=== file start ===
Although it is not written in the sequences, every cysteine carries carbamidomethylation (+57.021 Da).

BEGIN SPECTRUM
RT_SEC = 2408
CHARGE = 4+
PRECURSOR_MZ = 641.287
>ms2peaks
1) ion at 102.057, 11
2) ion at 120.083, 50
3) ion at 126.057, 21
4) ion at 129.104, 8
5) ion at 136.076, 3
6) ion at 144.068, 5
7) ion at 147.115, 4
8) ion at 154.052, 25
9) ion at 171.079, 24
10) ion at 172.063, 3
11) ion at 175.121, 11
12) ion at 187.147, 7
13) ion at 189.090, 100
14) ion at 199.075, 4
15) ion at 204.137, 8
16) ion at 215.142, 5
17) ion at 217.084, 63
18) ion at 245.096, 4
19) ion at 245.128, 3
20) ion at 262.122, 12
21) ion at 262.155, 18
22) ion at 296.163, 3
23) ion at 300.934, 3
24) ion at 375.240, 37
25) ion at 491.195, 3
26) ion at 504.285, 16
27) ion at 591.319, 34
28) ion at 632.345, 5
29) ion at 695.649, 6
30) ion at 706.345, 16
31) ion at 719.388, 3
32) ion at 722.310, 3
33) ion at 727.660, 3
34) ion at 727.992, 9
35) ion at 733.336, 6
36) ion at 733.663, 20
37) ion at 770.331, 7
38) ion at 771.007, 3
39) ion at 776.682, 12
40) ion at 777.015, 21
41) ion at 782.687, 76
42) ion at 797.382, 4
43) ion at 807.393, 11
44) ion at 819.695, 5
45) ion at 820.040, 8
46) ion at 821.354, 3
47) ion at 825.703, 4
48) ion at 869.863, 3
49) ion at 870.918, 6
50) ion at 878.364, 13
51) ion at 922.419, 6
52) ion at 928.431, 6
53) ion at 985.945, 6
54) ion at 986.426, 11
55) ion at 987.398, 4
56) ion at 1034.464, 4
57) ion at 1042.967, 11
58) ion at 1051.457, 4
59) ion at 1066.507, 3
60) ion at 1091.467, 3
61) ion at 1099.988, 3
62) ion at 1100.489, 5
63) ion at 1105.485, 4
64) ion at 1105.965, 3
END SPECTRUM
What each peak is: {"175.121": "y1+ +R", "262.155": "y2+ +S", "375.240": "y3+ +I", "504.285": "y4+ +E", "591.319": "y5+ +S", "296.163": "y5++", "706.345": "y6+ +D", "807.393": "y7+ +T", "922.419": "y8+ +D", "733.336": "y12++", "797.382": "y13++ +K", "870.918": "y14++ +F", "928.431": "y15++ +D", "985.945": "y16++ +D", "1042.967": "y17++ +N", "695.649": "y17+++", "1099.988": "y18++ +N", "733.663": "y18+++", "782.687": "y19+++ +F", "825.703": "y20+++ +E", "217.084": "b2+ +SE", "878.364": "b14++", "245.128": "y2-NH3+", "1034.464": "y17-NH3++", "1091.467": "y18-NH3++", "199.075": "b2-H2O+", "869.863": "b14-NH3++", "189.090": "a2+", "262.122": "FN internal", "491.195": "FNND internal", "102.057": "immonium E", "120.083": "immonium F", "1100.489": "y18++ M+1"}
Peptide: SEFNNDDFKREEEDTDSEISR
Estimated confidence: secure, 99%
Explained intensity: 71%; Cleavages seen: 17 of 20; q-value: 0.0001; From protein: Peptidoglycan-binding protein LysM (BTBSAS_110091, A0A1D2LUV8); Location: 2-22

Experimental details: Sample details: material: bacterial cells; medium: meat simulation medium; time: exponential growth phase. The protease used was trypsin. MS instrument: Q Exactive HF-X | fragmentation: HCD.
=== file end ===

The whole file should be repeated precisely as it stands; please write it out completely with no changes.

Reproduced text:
Although it is not written in the sequences, every cysteine carries carbamidomethylation (+57.021 Da).

BEGIN SPECTRUM
RT_SEC = 2408
CHARGE = 4+
PRECURSOR_MZ = 641.287
>ms2peaks
1) ion at 102.057, 11
2) ion at 120.083, 50
3) ion at 126.057, 21
4) ion at 129.104, 8
5) ion at 136.076, 3
6) ion at 144.068, 5
7) ion at 147.115, 4
8) ion at 154.052, 25
9) ion at 171.079, 24
10) ion at 172.063, 3
11) ion at 175.121, 11
12) ion at 187.147, 7
13) ion at 189.090, 100
14) ion at 199.075, 4
15) ion at 204.137, 8
16) ion at 215.142, 5
17) ion at 217.084, 63
18) ion at 245.096, 4
19) ion at 245.128, 3
20) ion at 262.122, 12
21) ion at 262.155, 18
22) ion at 296.163, 3
23) ion at 300.934, 3
24) ion at 375.240, 37
25) ion at 491.195, 3
26) ion at 504.285, 16
27) ion at 591.319, 34
28) ion at 632.345, 5
29) ion at 695.649, 6
30) ion at 706.345, 16
31) ion at 719.388, 3
32) ion at 722.310, 3
33) ion at 727.660, 3
34) ion at 727.992, 9
35) ion at 733.336, 6
36) ion at 733.663, 20
37) ion at 770.331, 7
38) ion at 771.007, 3
39) ion at 776.682, 12
40) ion at 777.015, 21
41) ion at 782.687, 76
42) ion at 797.382, 4
43) ion at 807.393, 11
44) ion at 819.695, 5
45) ion at 820.040, 8
46) ion at 821.354, 3
47) ion at 825.703, 4
48) ion at 869.863, 3
49) ion at 870.918, 6
50) ion at 878.364, 13
51) ion at 922.419, 6
52) ion at 928.431, 6
53) ion at 985.945, 6
54) ion at 986.426, 11
55) ion at 987.398, 4
56) ion at 1034.464, 4
57) ion at 1042.967, 11
58) ion at 1051.457, 4
59) ion at 1066.507, 3
60) ion at 1091.467, 3
61) ion at 1099.988, 3
62) ion at 1100.489, 5
63) ion at 1105.485, 4
64) ion at 1105.965, 3
END SPECTRUM
What each peak is: {"175.121": "y1+ +R", "262.155": "y2+ +S", "375.240": "y3+ +I", "504.285": "y4+ +E", "591.319": "y5+ +S", "296.163": "y5++", "706.345": "y6+ +D", "807.393": "y7+ +T", "922.419": "y8+ +D", "733.336": "y12++", "797.382": "y13++ +K", "870.918": "y14++ +F", "928.431": "y15++ +D", "985.945": "y16++ +D", "1042.967": "y17++ +N", "695.649": "y17+++", "1099.988": "y18++ +N", "733.663": "y18+++", "782.687": "y19+++ +F", "825.703": "y20+++ +E", "217.084": "b2+ +SE", "878.364": "b14++", "245.128": "y2-NH3+", "1034.464": "y17-NH3++", "1091.467": "y18-NH3++", "199.075": "b2-H2O+", "869.863": "b14-NH3++", "189.090": "a2+", "262.122": "FN internal", "491.195": "FNND internal", "102.057": "immonium E", "120.083": "immonium F", "1100.489": "y18++ M+1"}
Peptide: SEFNNDDFKREEEDTDSEISR
Estimated confidence: secure, 99%
Explained intensity: 71%; Cleavages seen: 17 of 20; q-value: 0.0001; From protein: Peptidoglycan-binding protein LysM (BTBSAS_110091, A0A1D2LUV8); Location: 2-22

Experimental details: Sample details: material: bacterial cells; medium: meat simulation medium; time: exponential growth phase. The protease used was trypsin. MS instrument: Q Exactive HF-X | fragmentation: HCD.